Debra – N.Y.: I’m a former administrative assistant in New York City. I was laid off five years ago and can’t find a job. My savings went on spending for dental issues. I am making ends meet by running a small eBay store where I barely make $7,000 a year. I get my health care from Weill Cornell Medicine, where they let me pay what I can afford. Now, I need Medicare, but I don’t have a nickel to spare. I can’t really afford even the Part B premium. But I hear that if I don’t get it now, but maybe win the lottery later and can afford it, that I will be penalized. Without money, what are my options? I want to wait as long as I can to collect Social Security, so that my benefits will be as much as possible.
Phil Moeller: Debra, I’m sorry to hear about your hard times, which have been shared by way, way too many Americans in recent years. You should definitely qualify for Medicare’s various low-income assistance programs, which defray premiums and insurance expenses, plus its Extra Help program to help pay for prescription drugs. I am assuming you are not on Medicaid, but that may be an option as well. You should call the free counseling service in New York provided by the State Health Insurance Assistance Program. Someone there should be able to gather your income and other related details and help you get these benefits. Best of luck.
Karen – Fla.: I will be turning 65 in 6 months. I have health insurance through my employer, who employs more than 20 people. My 23-year-old daughter is under my plan and is now pregnant. She is a student. I am afraid to apply for Medicare for fear I will lose her from my plan. Please advise. I have a high-deductible plan and am nervous about hospital costs for myself if I don’t have Medicare.
Phil Moeller: Karen, you can breathe easy. You do not have to get Medicare when you turn 65, because you will continue to have employer health coverage, and as you note, your employer has more than 20 employees (if it had fewer, you would need Medicare). So, you can keep your employer plan and keep your daughter on it until she turns 26. If you are nervous about hospital costs, you could get just Part A of Medicare. Part A covers hospital costs, and there is no premium for getting it if you have enough wage earnings to qualify for Social Security. It can come in handy if you have hospital expenses that are not fully paid by your employer’s plan. On the downside, however, signing up for Part A would invalidate your continued participation in a health savings account. Such plans are not permitted for people who are on Medicare, and getting Part A is considered being on Medicare.
Jamie – Ala.: Does Medicare cover you when you travel out of state?
Phil Moeller: If you have Original Medicare (Part A and B), a Part D drug plan and perhaps also a Medigap plan, you will be covered anywhere in the United States. You also will be able to see any caregiver that works with Medicare and has agreed to accept the agency’s payments for your care. However, the story might be different if you instead have a Medicare Advantage plan, as do nearly a third of all Medicare beneficiaries. Medicare Advantage plans may offer reduced or even no coverage for health care outside the plan’s primary geographic market area. Some plans do offer emergency care when you travel outside its market area, but this is not something you want to leave to chance before you travel. If you have a Medicare Advantage plan, call your insurer and find out exactly what coverage it offers outside its home market.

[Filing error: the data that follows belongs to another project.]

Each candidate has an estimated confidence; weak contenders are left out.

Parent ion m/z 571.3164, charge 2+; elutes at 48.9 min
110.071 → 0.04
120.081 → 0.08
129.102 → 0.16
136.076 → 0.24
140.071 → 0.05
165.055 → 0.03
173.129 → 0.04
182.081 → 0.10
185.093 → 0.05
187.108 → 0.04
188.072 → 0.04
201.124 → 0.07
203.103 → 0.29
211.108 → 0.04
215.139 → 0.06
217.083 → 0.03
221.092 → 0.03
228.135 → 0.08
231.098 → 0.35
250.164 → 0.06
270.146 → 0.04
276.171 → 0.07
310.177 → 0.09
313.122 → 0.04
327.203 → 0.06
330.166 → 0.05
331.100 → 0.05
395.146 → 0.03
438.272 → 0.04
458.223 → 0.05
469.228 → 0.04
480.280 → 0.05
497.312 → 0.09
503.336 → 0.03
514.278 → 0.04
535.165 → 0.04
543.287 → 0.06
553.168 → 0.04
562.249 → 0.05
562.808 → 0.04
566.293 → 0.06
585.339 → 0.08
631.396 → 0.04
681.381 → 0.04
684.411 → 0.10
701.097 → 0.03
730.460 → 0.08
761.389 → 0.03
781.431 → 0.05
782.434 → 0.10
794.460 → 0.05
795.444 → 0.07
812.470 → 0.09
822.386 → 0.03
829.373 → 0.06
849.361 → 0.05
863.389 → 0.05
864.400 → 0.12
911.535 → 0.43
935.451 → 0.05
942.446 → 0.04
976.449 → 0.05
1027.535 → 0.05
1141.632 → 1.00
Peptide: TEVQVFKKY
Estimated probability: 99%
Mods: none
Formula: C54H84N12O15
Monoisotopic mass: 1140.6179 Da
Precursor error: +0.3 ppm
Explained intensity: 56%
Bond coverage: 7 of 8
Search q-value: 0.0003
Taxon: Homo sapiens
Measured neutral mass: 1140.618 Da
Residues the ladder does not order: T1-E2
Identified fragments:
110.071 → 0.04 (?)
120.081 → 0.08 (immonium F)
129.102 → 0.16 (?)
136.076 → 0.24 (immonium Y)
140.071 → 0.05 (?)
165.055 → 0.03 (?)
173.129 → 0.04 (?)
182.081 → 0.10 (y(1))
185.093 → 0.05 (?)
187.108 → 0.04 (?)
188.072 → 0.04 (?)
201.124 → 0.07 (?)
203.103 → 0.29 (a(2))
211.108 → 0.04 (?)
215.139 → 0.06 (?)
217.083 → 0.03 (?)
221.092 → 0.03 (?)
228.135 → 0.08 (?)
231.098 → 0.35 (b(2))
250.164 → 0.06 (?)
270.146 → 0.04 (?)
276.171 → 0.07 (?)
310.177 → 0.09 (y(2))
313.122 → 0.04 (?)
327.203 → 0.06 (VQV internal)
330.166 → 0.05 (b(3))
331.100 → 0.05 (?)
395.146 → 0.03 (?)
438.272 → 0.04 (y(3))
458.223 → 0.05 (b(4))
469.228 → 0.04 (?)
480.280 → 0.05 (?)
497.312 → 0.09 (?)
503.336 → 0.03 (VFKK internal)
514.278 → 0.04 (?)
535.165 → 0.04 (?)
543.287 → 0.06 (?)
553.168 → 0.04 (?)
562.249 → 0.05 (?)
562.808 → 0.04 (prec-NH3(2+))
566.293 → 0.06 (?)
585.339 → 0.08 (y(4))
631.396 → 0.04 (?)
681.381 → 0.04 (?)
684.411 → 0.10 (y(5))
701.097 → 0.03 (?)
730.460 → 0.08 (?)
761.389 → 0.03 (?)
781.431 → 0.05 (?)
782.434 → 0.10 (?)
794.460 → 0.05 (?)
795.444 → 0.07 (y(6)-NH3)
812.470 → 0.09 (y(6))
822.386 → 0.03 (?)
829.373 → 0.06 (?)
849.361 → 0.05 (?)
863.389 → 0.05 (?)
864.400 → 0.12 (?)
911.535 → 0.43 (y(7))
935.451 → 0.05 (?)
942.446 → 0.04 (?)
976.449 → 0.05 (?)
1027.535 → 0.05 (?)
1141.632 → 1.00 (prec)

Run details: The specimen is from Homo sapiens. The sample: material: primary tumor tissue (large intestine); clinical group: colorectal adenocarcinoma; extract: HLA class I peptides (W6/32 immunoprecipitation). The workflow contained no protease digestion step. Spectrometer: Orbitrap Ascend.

Anonymous – Pa.: I get Social Security disability. If I get married, will my new spouse be covered by my medical insurance through Social Security disability?
Phil Moeller: This is a straightforward question to answer, and the answer is no. But the topic of whether spouses are covered under Medicare apparently trips up lots of folks. After all, family health insurance plans are the norm in the world of private employer health insurance. But this world changes a lot when people roll off their employer plans and onto Medicare. And one of the biggest changes is that there are no family plans in Medicare. Each covered individual must have their own Medicare coverage.
While this can make more work for the couple, it also means that each person can get the package of Medicare policies that best meets their needs. Odds are that married spouses do not have identical health needs. They may take different prescription drugs, for example, and therefore, might benefit from having Part D prescription drug plans with different insurers. One spouse might have a chronic health problem and require regular hospital care and the care of several specialists. The other may have no major health issues. Thus, the first spouse might get the best care at the lowest price by having basic Medicare (Parts A and B), a Medigap policy and a Part D plan. The second spouse might be just fine with a less expensive Medicare Advantage plan that includes a bundled Part D plan. If the second spouse does develop more serious health problems, they can use Medicare’s annual open enrollment process to switch to more appropriate coverages. Now, things often are not so clear-cut in the real world. My point is that Medicare should not be a one-size-fits-all program for married couples.
Mary – Ore.: My husband and I will be 65 in September. Since your book on Medicare will not be available until later in the fall, can you recommend some titles for me to read? My husband thinks your “Get What’s Yours” book on Social Security was absolutely the best source for information.
Phil Moeller: It is very hard, at least for this writer, to recommend a competitor’s book. But flattery will get you everything! Patricia Barry writes about Medicare for AARP. Her “Medicare for Dummies” book is a useful consumer guide.